Bike-riding camp gets kids with disabilities on two wheels


Glasgow Middle School students David Osafo, 12, left, and Ryan Thompson, 11, help Christopher Kleiber, 9, during a Lose the Training Wheels program that teaches elementary school kids with disabilities how to ride a bike. (Jahi Chikwendiu/THE WASHINGTON POST)
May 14, 2012

Christopher Kleiber was clearly pleased with himself as he rode a bike around a Fairfax County school basketball court. He was being trailed by a pair of middle-school helpers who were having a hard time keeping up.

“It was easy,” Christopher, 9, said with a grin after riding a two-wheeler for the first time.

But his accomplishment was a surprise for his mom, Christine Kleiber, who watched from the bleachers. Christopher, who lives in Franconia, has a condition that makes hand-eye coordination difficult. He also has problems focusing on tasks. He had been riding a bike with training wheels for two years but hadn’t made the leap to a two-wheeler.

A team effort

Christopher’s success was thanks to a program called Lose the Training Wheels, which teaches bike-riding skills to kids with disabilities. The Fairfax County Public Schools system is offering the free, five-day after-school program, which pairs 8- to 12-year-old riders with teams of middle-school helpers.

“Sometimes the kids go way too fast. [Teaching them] takes a lot of time and patience,” said Ryan Thompson, a sixth-grader at Glasgow Middle School, which hosted the program recently. Ryan had been chasing Christopher, who told his helpers he wanted to see sparks fly out from behind his bike.


Christopher Kleiber, 9, practices on a training bike during a Lose the Training Wheels program. (Jahi Chikwendiu/THE WASHINGTON POST)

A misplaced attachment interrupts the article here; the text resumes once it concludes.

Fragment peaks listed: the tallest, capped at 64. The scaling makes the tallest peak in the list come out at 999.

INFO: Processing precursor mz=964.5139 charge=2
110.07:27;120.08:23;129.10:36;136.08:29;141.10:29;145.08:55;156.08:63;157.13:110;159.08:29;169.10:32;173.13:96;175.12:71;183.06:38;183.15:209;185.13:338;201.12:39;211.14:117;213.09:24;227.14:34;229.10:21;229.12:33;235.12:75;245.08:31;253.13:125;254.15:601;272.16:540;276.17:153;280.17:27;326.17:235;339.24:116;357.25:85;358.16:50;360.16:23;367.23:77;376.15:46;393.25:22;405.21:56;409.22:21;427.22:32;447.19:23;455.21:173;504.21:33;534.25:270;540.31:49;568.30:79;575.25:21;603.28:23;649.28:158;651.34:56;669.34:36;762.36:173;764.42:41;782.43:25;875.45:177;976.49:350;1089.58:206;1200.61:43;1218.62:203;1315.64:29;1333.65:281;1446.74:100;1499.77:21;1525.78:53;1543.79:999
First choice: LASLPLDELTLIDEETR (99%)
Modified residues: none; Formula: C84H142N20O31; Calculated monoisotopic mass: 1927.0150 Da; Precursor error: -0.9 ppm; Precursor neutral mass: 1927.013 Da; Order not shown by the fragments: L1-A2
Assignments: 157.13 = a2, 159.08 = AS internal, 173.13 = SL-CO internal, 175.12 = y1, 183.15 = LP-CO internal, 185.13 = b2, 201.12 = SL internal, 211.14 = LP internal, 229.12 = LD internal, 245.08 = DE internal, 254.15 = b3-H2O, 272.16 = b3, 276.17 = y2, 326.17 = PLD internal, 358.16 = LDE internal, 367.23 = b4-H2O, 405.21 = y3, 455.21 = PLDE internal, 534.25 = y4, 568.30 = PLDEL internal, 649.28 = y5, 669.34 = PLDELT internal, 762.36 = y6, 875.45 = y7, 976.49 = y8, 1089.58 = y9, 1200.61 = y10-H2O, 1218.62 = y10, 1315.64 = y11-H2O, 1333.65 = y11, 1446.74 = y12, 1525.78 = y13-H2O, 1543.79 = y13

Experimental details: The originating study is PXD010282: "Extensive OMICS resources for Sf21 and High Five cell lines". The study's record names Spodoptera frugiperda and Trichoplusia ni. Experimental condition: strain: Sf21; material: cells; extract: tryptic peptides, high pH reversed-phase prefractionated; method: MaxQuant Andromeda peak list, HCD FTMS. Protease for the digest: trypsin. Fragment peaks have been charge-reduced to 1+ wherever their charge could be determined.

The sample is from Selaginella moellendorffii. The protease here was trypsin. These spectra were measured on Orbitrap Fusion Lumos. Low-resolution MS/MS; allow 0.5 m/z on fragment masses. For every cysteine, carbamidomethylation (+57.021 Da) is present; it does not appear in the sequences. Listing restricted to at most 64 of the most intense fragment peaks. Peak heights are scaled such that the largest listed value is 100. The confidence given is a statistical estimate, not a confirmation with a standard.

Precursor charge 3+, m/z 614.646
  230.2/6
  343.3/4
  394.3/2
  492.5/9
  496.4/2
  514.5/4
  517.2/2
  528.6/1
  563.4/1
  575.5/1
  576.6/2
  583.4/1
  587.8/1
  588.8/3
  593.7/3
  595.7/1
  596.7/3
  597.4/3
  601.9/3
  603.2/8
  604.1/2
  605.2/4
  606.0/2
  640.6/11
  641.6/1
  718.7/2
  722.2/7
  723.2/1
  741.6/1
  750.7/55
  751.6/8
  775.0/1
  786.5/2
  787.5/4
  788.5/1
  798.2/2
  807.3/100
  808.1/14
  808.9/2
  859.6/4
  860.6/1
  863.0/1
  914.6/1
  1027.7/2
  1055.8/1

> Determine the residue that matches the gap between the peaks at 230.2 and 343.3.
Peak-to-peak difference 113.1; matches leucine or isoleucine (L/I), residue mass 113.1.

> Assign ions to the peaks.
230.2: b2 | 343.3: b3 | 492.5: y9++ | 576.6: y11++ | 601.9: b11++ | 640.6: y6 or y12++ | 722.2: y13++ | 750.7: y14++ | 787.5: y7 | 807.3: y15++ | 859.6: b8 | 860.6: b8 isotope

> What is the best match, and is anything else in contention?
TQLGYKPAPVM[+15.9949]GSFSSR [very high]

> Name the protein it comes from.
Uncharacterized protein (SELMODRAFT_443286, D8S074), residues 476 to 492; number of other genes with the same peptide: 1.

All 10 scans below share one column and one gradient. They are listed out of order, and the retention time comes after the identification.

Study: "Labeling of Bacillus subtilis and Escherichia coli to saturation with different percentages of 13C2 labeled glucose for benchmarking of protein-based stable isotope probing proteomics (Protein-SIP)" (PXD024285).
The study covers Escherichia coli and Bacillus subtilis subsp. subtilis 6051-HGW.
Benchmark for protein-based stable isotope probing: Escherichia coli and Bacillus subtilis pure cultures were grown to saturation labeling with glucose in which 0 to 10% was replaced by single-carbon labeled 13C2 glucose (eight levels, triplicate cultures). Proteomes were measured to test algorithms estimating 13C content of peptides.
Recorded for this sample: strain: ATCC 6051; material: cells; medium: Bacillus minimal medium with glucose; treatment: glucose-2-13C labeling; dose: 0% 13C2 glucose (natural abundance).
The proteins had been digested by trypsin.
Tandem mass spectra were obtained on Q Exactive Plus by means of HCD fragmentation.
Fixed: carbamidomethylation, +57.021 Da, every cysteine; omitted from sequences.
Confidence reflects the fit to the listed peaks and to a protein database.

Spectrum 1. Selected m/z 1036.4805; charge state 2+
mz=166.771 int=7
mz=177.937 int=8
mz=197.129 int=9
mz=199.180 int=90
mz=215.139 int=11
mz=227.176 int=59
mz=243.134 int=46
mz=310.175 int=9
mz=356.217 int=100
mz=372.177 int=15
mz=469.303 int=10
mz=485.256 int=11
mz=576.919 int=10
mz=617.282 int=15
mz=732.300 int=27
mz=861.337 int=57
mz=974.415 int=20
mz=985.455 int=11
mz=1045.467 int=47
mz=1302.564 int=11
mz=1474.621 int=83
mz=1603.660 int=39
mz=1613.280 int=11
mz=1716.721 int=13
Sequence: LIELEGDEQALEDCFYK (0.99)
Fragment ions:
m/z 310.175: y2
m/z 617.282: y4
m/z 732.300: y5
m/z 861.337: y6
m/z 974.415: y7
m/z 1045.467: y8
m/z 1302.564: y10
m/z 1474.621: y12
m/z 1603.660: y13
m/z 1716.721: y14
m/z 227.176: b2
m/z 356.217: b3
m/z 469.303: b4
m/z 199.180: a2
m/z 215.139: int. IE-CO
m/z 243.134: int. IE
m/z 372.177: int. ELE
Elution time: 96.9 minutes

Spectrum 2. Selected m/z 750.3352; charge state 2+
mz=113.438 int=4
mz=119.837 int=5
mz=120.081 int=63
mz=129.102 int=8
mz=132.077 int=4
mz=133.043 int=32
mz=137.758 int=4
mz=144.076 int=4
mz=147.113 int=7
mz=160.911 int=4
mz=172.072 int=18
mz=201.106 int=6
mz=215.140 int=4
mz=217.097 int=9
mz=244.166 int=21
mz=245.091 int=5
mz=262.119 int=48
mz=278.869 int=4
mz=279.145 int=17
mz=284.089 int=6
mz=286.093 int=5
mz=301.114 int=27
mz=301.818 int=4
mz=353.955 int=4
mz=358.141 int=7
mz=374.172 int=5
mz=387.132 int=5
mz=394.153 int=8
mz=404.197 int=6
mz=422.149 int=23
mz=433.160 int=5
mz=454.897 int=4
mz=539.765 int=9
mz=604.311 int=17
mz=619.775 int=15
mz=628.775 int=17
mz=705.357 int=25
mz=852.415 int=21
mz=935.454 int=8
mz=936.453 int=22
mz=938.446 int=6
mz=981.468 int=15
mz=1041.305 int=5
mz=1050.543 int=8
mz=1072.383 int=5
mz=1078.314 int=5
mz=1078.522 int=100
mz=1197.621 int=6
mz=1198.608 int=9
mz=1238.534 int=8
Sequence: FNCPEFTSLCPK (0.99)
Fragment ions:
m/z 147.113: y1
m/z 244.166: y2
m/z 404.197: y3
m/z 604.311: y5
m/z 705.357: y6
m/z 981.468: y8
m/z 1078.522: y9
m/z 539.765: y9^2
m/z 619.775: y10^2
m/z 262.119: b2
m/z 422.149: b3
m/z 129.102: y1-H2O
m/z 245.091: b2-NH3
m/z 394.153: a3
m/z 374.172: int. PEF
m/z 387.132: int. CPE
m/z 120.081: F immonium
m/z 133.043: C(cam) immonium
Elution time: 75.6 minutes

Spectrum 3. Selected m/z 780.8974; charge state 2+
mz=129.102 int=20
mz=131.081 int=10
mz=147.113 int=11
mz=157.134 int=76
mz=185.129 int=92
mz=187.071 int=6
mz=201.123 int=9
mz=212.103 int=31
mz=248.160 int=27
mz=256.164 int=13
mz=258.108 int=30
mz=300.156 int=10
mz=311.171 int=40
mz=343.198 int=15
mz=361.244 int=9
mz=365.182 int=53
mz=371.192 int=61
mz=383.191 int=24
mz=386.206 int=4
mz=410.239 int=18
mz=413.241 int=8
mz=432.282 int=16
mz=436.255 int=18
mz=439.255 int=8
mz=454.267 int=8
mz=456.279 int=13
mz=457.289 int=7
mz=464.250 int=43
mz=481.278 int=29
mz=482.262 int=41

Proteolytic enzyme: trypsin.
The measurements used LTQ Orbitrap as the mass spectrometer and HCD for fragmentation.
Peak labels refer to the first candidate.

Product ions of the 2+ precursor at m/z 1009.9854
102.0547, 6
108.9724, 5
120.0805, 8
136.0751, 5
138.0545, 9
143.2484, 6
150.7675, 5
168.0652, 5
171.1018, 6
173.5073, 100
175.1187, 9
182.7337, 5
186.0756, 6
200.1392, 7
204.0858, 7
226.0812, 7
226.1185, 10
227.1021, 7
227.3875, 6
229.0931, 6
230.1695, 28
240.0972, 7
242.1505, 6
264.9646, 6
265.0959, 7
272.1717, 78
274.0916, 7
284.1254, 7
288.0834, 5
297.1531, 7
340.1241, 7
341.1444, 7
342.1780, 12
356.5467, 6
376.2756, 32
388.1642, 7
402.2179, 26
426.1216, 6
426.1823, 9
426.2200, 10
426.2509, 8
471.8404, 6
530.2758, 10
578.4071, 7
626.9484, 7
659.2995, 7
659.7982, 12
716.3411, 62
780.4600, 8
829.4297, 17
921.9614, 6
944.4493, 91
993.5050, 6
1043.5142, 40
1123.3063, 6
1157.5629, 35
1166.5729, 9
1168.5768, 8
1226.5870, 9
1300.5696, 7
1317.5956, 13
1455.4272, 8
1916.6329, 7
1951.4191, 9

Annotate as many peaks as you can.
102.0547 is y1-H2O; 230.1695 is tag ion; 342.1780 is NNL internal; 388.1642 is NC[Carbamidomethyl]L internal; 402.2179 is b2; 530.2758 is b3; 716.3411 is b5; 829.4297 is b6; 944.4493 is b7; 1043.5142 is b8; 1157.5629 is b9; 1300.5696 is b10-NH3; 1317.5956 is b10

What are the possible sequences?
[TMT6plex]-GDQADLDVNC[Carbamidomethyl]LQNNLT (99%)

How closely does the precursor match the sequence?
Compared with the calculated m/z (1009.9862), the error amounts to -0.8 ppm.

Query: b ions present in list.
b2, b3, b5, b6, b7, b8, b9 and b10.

By Day 4 of the program, he was one of three riders who had graduated to a two-wheeler.

The secret to the kids’ progress, organizers say, is special bikes, one of which is designed with a roller instead of a back wheel. John Reyes of Lose the Training Wheels was there to change the rollers as the kids progressed.

“Each roller decreases the amount of surface contact it has with the ground,” said Reyes. The rollers help to make the riders feel as though they are on a two-wheel bike, he said.

The riders then move to a real two-wheeler with a handle on the back, which the helpers can use to keep riders from tipping over.

But accident prevention wasn’t the only thing the 21 Glasgow volunteers had to learn.

Biking not the only lesson

“We want them to gain a better awareness of disabilities,” said Lose the Training Wheels’ Kevin Crenshaw, who worked with the middle-schoolers each day before the riders arrived. “We try to educate them on the power of words. It’s not autistic kids; it’s kids with autism.”

The helpers also had to encourage some kids to keep going for the 75-minute sessions.

“We had to think outside the box . . . use stickers,” said Tristen Dock, a Glasgow sixth-grader. “We had to motivate him as we were going.”

Christopher was one kid who didn’t seem to need any encouragement to keep riding. When asked where he would ride his bike after the program ended, he didn’t hesitate: “All across Virginia.”

For more information, go to www.losethetrainingwheels.org.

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